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10. Bailey Quam is a contributing editor to Young Agriculturist Magazine. She is a hardcore professional!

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Agriculture is Coming to a Classroom Near

YOU!

Random Woman is the random woman director that I found online. She is super special and I love her!

Where does our food come from?

Do you know? You know it doesn’t just magically appear on the shelves, but what do children think? It seems like many kids today don’t know where their food comes from, and they don’t care. “Since the 1940s, agriculture education has been on the decline, and every generation is one more generation removed from the farm,” said Darlene Arneson, the Ag in the Classroom Coordinator for the Wisconsin Farm Bureau. “That’s why Ag in the Classroom was started in 1981.” Ag in the Classroom originally began in Washington D.C. at a national Farm Bureau conference. A group of agriculture educators were concerned about the decreasing education. It came to Wisconsin in 1983. Agriculture educators and volunteers from around the state gathered to review existing ag-related teaching resources. Then, they specifically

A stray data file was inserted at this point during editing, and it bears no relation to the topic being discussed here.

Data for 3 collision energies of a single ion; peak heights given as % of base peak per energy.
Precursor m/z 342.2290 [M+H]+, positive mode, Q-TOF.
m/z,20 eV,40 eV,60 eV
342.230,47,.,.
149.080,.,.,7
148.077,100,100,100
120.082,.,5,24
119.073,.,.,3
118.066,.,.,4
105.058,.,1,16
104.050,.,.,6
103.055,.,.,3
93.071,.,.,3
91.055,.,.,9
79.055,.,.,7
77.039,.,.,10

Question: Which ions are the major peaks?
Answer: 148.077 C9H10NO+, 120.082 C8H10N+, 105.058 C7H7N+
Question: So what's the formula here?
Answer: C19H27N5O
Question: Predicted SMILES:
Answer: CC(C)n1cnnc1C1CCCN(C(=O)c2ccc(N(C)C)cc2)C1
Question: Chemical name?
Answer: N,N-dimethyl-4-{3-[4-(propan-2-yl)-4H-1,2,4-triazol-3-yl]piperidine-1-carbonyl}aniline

reached out to fourth and fifth-grade students to teach them basic, yet essential information about agricultural related topics. “Basically, we try to help educate students, teachers and volunteers about agriculture,” said Arneson. “It’s a great way to reach the nonfarm public and especially students in helping them learn more about agriculture, where their food comes from, and potential agricultural careers.” According to the Ag in the Classroom website, there are only 50 Ag in the Classroom committees in Wisconsin. In 2011, they reached a total of 46,293 students. They do this by giving in-classroom presentations, hosting farm tours, and putting on Farm Education & Safety Day at county fairgrounds, as well as in nearly 40 other ways. In Dane County alone, five school districts have been reached. With the help of agriculture-based lesson plans, volunteers come to the classroom anywhere from one to five times a semester and teach elementary students something new about agriculture.